"the Committee decided to keep the target range for the federal funds rate at 0 to 1/4 percent and currently anticipates that this exceptionally low range for the federal funds rate will be appropriate at least as long as the unemployment rate remains above 6-1/2 percent, inflation between one and two years ahead is projected to be no more than a half percentage point above the Committee’s 2 percent longer-run goal, and longer-term inflation expectations continue to be well anchored."
Ben Bernanke will discuss this at his news conference this afternoon, but here's what they're thinking. Inflation is low and is expected to remain low for quite a while. The Fed is comfortable as long as inflation stays close to its medium-term target of 2%. Specifically, high inflation is now defined as a medium-term forecast exceeding 2.5% (medium term means 1 to 2 years from now). In addition, inflation expectations need to be contained (not sure what their gauge will be, but possibly based on the TIPS market). Assuming that inflation is under control, the Fed will keep the federal funds rate between 0-0.25% as long as the unemployment rate is above 6.5%. Why 6.5%? The Fed considers NAIRU to be between 5.2% and 6%. What does that mean? The Fed thinks unemployment would have to fall below NAIRU for there to be upward pressure on inflation; 6.5% gives it a cushion given that monetary policy takes some time to have an effect (and takes some time to reverse those effects).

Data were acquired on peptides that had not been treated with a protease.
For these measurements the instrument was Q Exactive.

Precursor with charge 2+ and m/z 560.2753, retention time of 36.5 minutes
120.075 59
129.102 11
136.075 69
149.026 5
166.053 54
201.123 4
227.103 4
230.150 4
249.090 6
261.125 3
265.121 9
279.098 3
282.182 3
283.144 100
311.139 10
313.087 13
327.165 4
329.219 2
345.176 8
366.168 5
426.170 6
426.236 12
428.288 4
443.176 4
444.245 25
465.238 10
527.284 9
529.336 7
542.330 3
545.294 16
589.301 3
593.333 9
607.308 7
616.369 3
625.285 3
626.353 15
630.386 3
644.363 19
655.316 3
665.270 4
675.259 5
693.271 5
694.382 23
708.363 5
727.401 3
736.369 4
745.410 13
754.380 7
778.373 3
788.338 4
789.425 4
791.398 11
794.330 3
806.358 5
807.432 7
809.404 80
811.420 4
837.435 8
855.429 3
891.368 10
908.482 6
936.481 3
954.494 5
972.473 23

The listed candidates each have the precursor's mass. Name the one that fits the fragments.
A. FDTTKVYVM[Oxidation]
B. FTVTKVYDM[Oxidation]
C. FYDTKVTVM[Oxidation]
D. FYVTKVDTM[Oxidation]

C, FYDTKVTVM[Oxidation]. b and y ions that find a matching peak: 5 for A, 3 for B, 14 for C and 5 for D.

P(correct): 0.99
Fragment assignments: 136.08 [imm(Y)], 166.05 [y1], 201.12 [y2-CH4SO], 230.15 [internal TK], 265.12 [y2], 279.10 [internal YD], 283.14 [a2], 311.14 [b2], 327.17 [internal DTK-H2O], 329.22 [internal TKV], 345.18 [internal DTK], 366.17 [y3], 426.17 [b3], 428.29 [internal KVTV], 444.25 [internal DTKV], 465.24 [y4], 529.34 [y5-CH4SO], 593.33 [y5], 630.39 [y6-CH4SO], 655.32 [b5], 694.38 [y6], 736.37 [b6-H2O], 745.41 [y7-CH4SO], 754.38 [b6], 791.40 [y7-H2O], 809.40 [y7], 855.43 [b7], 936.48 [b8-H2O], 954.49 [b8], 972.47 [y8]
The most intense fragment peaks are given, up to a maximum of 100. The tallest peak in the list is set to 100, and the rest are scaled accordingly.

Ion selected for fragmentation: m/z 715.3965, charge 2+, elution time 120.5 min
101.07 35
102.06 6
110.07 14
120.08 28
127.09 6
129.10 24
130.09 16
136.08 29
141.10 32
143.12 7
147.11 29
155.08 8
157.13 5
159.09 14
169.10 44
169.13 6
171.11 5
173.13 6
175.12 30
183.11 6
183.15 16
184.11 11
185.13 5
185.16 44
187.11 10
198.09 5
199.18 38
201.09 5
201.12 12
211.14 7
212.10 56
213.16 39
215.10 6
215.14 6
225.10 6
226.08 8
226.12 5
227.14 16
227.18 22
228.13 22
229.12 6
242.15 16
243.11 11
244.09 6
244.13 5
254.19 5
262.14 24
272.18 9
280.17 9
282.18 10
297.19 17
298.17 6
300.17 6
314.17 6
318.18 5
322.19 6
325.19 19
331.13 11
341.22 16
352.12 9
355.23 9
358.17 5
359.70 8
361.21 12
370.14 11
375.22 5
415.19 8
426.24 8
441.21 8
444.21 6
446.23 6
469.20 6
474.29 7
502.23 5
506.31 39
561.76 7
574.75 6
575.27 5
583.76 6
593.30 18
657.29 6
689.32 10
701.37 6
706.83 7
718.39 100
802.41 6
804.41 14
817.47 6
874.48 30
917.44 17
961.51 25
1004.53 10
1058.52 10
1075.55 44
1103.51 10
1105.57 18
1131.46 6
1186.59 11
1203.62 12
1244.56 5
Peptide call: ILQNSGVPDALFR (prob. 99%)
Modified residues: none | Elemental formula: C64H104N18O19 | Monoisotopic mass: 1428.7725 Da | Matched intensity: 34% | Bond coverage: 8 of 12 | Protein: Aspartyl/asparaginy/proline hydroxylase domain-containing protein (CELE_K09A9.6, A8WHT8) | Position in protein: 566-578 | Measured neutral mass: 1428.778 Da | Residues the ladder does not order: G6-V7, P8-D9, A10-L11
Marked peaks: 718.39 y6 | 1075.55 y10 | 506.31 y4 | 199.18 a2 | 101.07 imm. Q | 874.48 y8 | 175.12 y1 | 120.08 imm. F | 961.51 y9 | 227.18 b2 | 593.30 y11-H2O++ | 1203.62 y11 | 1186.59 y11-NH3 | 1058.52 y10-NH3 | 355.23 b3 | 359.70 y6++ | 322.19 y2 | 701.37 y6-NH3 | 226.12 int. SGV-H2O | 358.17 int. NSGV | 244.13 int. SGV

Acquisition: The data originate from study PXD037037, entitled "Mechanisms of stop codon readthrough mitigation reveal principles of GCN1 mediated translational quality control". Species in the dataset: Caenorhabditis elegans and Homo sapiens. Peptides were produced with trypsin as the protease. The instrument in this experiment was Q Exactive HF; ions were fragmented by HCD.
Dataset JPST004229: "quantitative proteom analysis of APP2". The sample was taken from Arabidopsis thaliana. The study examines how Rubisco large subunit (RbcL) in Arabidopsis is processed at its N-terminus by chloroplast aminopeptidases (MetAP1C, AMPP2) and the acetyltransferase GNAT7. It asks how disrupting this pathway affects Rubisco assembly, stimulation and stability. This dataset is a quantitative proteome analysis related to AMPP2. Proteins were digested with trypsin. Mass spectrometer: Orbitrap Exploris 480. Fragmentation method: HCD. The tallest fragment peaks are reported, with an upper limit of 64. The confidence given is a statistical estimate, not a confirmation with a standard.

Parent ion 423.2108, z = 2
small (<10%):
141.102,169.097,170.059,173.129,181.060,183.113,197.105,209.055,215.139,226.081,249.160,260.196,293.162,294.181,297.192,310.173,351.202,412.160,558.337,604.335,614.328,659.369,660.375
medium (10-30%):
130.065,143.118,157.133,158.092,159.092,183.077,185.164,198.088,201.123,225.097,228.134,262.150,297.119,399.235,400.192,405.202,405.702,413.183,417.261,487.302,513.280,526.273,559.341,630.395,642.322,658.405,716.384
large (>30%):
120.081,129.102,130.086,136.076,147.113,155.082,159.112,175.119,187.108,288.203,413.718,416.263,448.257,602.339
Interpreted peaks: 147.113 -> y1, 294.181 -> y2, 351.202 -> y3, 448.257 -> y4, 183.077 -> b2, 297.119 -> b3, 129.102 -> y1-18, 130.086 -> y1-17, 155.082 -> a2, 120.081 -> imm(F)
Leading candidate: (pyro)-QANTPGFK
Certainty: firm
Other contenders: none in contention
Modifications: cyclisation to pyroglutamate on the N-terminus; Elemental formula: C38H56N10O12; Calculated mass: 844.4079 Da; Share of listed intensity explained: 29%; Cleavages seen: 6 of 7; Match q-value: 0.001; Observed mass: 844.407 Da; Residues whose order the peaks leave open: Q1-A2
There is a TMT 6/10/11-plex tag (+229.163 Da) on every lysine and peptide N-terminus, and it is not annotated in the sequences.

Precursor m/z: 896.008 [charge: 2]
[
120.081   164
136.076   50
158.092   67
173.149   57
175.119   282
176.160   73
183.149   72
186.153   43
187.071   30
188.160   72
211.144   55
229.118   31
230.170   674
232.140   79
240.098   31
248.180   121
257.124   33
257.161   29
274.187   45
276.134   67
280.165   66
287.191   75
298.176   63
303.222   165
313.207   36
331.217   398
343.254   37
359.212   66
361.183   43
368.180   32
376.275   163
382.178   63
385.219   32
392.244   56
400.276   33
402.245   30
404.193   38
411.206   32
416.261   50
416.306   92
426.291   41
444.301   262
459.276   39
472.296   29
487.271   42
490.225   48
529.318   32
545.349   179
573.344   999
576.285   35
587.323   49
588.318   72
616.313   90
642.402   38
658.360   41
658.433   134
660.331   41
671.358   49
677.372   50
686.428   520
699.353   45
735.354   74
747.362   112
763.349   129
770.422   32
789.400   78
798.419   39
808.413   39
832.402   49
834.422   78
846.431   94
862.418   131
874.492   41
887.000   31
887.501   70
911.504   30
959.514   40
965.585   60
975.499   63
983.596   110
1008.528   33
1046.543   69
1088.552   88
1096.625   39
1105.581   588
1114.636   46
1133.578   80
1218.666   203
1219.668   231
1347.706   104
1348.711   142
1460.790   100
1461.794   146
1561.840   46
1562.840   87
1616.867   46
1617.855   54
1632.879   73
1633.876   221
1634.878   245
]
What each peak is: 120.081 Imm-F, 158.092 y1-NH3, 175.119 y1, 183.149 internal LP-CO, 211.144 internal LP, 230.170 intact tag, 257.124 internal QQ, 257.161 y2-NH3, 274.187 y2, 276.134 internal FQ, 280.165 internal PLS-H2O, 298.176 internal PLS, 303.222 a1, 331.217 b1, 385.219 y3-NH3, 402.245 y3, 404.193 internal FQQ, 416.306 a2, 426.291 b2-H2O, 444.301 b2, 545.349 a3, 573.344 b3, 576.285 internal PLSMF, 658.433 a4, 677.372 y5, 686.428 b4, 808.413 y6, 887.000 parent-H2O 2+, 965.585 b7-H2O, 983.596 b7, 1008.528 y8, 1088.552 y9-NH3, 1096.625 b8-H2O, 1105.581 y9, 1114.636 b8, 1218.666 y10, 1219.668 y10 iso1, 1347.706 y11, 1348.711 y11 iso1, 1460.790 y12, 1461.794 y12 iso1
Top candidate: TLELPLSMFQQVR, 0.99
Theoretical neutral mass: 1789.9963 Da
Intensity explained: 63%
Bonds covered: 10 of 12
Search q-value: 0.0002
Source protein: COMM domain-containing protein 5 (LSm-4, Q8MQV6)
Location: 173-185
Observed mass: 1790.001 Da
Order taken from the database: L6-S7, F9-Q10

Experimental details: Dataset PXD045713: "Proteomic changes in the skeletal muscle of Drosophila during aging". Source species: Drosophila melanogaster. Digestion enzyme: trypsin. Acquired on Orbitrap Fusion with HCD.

- So rather than stating that interest rates will remain low until the economy improves or as long as inflation is contained, the Fed has now stated what that means. Recall that the Fed has a dual mandate - low inflation and low unemployment. It now has stated specifically how achieving both parts of that mandate will guide their policy in the coming years.
- It should be noted that the Fed statement says the federal funds rate will remain low as long as unemployment is above 6.5% and expected inflation is less than 2.5%. That doesn't necessarily mean that it will engage in quantitative easing (bond purchases) for that same period.
- When is unemployment is expected to decline to below 6.5%. Based on the December Fed forecast, this will take place in 2015, while most private forecasters think that won't occur until late 2015 or 2016 (see my economic forecast page).